Sitting in an idyllic location near the city of Sandefjord, along Norway's southeastern coastline, is this secluded cluster of micro cabins. They constitute the holiday home of a multigenerational family, designed by Oslo-based Reiulf Ramstad Architects.
The brief from the client was for a design that could not only be used as a single vacation house for the whole family; the layout should also allow for independent living when needed. 'This kind of structure for cabins is quite usual in Norway,' says Reiulf Ramstad architect Anders Tjønneland.
Their solution was to design a set of three distinct sleeping and living structures, two of which are joined internally, creating a shared space. The third one is completely separate with its own external entrance. To bind all of the structures together, an elevated timber deck extends from the larger middle structure, acting as the focal point of the central outdoor courtyard.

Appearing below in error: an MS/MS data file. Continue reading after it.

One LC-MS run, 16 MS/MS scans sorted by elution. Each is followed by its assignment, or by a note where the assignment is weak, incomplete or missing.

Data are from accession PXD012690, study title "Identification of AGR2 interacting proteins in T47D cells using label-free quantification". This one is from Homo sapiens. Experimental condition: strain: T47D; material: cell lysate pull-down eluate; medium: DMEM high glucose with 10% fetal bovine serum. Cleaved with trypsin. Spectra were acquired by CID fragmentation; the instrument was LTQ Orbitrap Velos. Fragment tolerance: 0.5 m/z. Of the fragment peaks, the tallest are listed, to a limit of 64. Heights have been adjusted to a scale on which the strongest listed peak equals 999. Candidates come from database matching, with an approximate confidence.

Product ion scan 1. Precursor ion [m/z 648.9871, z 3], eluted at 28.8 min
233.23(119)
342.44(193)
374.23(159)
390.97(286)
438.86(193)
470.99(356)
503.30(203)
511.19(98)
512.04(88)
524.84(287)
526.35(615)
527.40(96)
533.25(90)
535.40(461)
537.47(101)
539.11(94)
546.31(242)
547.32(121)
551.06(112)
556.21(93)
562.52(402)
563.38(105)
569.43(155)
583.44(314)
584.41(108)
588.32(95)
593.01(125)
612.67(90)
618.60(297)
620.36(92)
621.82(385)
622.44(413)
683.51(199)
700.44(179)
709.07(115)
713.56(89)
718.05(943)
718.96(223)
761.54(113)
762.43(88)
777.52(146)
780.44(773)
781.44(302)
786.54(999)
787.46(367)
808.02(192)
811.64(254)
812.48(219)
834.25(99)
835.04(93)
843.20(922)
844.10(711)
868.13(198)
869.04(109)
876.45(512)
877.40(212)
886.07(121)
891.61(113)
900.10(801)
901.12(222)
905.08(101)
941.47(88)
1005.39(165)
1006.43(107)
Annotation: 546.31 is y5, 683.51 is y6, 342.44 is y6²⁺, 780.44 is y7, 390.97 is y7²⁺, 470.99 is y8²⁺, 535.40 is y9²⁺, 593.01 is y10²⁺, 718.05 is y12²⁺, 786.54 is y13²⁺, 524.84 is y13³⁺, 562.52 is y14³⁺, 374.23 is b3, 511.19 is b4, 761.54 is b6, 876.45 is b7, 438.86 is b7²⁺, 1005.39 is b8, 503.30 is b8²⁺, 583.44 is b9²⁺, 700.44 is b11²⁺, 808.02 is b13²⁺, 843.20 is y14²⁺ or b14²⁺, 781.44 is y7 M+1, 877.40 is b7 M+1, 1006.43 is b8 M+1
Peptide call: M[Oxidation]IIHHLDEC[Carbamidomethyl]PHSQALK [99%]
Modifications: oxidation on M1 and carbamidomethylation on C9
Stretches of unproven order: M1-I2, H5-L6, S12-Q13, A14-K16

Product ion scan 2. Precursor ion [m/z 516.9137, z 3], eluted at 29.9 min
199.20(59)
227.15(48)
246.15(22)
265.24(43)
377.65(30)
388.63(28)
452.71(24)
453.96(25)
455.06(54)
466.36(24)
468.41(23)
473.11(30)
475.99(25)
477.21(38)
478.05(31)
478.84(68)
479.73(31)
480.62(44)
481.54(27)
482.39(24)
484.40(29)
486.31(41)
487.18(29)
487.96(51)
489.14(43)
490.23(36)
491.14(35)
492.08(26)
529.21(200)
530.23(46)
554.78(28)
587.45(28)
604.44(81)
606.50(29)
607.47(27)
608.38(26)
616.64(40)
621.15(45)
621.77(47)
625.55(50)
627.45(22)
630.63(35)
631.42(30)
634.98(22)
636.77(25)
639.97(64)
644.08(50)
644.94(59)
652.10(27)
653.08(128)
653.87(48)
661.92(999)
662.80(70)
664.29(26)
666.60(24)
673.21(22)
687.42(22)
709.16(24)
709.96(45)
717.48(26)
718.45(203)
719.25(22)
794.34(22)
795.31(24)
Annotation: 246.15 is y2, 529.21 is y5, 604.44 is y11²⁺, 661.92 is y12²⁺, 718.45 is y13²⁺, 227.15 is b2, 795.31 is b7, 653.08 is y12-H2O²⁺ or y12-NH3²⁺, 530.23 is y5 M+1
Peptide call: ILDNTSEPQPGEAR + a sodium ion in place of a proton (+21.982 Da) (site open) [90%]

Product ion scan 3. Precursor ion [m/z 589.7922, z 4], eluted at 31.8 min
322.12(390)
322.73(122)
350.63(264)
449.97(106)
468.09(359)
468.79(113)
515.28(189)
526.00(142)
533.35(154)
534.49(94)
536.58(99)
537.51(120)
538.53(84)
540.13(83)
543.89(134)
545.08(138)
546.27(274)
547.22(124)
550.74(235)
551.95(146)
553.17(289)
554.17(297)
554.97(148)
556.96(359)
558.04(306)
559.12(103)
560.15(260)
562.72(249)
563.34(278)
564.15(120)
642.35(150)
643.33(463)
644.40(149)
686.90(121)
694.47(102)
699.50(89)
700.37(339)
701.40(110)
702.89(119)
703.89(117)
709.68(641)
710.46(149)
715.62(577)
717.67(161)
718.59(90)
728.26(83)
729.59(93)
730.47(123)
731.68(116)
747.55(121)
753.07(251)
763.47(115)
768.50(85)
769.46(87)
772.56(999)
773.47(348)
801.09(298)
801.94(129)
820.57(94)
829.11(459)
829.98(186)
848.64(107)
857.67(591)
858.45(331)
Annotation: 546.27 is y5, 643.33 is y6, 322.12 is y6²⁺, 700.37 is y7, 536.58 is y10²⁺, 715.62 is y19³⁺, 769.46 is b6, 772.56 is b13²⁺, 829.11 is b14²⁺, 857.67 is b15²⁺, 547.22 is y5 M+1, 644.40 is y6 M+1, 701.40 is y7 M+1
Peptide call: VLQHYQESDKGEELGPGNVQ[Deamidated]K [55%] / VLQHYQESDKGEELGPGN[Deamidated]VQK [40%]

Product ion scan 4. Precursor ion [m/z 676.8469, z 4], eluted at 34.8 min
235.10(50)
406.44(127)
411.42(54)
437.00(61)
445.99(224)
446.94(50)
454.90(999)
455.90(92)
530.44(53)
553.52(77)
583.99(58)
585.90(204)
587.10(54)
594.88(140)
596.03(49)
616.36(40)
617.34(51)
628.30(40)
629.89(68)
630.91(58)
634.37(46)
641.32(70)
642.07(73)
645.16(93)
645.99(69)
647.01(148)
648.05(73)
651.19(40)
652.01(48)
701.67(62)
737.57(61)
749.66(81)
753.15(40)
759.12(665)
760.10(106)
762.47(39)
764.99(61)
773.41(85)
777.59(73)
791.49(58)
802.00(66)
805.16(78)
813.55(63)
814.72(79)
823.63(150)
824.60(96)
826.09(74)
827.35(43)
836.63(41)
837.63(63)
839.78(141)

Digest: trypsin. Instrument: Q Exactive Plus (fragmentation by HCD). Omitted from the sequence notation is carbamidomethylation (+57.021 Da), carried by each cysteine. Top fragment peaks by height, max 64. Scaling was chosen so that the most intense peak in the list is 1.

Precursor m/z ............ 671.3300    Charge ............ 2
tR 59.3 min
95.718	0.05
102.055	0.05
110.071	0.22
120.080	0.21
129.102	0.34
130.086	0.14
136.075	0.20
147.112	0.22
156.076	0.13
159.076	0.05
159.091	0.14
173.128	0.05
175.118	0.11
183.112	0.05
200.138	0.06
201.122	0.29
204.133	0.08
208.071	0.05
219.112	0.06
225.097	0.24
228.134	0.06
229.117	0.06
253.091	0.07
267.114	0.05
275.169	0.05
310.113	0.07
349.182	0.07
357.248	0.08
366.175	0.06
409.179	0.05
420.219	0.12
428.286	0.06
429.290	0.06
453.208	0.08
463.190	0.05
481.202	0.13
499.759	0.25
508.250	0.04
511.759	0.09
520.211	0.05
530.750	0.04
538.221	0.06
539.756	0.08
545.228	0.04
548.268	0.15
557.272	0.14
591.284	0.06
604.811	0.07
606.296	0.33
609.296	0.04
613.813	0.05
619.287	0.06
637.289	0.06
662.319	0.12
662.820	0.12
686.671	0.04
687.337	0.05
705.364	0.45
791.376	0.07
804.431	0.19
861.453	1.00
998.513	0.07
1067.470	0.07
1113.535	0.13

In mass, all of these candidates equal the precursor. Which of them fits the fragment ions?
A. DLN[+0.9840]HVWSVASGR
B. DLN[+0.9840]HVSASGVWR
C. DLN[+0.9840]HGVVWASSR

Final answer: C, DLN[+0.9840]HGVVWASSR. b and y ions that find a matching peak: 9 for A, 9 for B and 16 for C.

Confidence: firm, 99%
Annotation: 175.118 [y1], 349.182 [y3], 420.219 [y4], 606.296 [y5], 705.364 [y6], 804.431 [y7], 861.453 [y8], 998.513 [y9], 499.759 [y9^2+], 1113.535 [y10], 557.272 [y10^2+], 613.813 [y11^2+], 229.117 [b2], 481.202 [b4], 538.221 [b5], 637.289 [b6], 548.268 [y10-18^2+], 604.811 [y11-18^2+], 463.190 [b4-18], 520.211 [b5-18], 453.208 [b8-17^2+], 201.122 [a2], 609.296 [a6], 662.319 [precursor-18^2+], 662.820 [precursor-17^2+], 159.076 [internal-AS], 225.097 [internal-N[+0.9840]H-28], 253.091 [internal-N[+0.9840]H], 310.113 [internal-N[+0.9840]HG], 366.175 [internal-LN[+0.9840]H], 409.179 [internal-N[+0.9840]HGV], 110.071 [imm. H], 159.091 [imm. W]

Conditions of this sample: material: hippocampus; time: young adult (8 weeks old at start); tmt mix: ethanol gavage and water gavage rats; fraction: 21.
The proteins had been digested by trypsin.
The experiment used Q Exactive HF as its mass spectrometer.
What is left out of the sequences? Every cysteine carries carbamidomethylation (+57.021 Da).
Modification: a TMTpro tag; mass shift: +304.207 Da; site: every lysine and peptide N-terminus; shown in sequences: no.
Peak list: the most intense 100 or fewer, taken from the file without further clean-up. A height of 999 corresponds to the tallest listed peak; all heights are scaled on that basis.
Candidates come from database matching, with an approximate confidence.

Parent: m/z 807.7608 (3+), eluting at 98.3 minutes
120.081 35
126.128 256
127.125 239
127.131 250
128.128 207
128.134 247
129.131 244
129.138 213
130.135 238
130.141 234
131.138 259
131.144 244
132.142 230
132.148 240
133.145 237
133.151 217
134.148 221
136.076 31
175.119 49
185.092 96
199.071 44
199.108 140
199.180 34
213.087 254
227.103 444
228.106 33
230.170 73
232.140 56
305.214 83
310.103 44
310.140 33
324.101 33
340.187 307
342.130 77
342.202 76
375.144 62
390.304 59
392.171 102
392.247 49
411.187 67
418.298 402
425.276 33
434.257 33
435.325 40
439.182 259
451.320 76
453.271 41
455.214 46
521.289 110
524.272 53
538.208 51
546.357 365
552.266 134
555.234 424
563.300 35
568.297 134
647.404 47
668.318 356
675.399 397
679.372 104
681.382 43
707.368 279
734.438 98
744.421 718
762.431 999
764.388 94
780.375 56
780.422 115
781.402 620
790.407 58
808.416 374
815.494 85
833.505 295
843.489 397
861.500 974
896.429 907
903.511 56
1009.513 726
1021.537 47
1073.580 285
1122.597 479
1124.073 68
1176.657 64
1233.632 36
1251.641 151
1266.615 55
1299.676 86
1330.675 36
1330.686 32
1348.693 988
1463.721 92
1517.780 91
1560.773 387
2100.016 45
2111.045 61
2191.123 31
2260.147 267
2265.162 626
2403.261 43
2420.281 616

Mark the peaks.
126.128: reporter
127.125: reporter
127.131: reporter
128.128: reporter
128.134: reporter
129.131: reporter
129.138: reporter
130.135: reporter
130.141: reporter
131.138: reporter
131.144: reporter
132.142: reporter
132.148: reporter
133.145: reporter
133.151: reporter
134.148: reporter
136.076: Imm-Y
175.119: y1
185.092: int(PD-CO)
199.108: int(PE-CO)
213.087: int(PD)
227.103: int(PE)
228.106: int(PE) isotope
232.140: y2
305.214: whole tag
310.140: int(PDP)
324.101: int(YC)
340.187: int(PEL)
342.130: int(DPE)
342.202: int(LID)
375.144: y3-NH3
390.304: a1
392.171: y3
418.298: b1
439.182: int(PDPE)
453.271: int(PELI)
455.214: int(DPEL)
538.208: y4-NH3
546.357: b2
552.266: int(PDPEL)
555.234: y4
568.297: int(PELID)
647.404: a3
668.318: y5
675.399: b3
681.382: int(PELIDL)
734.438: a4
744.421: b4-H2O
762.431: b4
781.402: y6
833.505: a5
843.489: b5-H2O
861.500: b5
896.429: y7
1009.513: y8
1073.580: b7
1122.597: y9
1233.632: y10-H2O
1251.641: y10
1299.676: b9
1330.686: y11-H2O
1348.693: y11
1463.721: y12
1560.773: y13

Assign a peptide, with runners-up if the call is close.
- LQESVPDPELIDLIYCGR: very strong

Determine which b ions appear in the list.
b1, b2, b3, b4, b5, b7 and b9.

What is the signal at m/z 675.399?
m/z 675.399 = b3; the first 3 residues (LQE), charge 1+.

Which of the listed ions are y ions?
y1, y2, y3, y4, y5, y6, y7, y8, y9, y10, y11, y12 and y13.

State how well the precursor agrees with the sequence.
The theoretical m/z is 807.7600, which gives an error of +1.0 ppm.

Drawing on natural materials - namely, Norwegian pine, a recurrent feature in Reiulf Ramstad's designs - the set of structures integrate with their surroundings, allowing for the clients to immerse themselves in nature. They also benefit from their own microclimate. Tjønneland explains, 'The built structure, together with the cliff behind, forms an external room, which is then warmed from the sun's energy that is stored in the cliff during the day.' Internally, the house features steel frames with invisible details, hidden inside the flushed finished timber-clad walls.
Benefiting from the site's southwesterly orientation, the cabins' glazed sides allow natural light to infiltrate the interior, also granting the family uninterrupted views over towards the Herfellbukta Bay. In an area known for its recreational activities (bathing, fishing and trekking are common activities) the Micro Cluster Cabins provide a peaceful, tailor-made haven for their guests.